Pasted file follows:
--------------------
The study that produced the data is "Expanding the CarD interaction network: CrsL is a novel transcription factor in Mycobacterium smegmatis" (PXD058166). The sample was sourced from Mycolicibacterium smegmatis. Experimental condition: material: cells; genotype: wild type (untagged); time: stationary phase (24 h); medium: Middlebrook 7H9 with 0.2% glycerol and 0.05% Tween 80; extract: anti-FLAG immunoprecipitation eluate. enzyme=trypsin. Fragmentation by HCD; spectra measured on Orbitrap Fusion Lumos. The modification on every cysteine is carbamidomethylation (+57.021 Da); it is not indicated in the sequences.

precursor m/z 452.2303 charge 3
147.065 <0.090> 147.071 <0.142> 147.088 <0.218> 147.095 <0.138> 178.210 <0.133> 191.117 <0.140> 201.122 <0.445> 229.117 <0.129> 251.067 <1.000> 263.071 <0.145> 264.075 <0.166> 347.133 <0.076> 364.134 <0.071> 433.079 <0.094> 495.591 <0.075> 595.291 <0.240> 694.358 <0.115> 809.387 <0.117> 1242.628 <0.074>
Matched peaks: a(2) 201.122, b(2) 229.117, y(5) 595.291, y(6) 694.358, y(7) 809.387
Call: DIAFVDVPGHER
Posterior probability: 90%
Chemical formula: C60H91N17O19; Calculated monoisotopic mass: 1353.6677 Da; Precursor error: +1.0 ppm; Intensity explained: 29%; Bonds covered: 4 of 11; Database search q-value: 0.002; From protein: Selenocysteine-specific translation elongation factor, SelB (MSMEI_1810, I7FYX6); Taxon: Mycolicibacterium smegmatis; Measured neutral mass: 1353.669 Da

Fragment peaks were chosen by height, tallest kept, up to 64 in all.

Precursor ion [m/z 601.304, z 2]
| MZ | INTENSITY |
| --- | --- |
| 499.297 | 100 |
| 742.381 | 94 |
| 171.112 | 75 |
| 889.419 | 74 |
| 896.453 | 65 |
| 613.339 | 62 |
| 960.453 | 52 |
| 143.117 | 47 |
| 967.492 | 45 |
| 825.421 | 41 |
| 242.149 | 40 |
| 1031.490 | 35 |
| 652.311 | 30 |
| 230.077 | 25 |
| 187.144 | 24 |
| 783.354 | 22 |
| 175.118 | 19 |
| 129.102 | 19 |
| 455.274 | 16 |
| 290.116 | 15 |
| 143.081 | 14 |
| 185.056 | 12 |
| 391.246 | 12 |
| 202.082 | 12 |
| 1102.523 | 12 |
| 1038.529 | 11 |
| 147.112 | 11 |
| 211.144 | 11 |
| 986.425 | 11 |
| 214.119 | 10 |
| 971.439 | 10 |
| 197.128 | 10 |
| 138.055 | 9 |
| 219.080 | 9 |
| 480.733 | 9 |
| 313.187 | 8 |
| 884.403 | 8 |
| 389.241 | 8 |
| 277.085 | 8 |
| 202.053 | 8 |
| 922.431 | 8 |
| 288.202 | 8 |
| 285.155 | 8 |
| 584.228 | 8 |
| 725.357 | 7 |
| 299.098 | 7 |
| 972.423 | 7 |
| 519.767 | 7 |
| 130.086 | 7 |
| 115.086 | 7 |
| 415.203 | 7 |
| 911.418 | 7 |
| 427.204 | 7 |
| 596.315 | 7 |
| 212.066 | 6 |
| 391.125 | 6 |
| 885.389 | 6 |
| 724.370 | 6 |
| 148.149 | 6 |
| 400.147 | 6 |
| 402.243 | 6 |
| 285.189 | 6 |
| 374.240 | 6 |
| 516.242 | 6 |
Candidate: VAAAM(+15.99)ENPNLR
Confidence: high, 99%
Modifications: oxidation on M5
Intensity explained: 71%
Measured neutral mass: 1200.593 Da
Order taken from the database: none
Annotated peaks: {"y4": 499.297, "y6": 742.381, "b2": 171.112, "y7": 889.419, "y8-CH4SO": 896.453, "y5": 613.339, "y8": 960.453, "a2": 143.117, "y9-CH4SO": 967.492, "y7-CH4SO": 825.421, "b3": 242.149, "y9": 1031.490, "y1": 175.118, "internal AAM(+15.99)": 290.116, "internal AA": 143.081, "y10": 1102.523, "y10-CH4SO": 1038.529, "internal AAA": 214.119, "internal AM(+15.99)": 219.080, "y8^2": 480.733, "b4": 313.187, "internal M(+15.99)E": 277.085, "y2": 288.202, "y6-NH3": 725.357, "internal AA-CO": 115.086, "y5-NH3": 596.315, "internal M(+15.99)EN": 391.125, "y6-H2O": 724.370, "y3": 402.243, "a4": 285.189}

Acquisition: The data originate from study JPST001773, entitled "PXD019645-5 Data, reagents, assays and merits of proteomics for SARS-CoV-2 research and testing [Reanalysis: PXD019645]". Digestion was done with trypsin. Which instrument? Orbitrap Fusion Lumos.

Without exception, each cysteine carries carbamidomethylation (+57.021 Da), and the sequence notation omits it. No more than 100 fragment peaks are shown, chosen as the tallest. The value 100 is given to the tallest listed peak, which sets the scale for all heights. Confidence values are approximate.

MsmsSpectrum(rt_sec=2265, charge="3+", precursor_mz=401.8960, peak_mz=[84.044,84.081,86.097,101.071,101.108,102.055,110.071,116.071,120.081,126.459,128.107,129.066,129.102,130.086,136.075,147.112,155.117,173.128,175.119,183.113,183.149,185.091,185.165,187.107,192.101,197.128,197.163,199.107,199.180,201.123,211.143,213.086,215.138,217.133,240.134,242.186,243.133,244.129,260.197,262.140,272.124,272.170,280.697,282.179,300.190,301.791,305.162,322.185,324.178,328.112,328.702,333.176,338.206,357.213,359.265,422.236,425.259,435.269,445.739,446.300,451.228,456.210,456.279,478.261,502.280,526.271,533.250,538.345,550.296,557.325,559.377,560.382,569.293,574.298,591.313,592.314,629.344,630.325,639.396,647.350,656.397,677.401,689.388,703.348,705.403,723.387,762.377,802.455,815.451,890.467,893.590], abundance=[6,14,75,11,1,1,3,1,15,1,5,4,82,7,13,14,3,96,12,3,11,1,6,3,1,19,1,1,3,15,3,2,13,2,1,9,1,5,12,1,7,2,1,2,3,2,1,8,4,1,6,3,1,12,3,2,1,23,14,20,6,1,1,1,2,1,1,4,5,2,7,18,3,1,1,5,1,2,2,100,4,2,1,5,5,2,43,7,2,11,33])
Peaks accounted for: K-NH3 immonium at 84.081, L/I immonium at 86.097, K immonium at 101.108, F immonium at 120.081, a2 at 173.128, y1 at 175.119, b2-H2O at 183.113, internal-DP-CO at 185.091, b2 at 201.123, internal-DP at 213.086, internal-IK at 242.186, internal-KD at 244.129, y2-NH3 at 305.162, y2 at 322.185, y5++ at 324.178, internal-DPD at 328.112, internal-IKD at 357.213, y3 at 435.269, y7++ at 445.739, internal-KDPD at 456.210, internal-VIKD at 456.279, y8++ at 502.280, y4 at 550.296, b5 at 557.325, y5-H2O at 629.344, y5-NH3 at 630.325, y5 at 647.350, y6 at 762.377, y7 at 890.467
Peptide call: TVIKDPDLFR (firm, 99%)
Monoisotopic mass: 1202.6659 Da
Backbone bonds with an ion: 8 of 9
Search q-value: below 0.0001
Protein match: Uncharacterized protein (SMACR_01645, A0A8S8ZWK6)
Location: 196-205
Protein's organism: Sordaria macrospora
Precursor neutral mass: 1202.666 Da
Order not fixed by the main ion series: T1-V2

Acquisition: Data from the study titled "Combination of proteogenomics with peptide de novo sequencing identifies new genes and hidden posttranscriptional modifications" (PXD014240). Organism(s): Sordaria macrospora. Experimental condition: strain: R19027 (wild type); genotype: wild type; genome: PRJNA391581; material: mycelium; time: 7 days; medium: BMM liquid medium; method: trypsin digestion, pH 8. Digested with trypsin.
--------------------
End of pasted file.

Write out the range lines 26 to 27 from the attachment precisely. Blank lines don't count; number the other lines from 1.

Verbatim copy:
| 187.144 | 24 |
| 783.354 | 22 |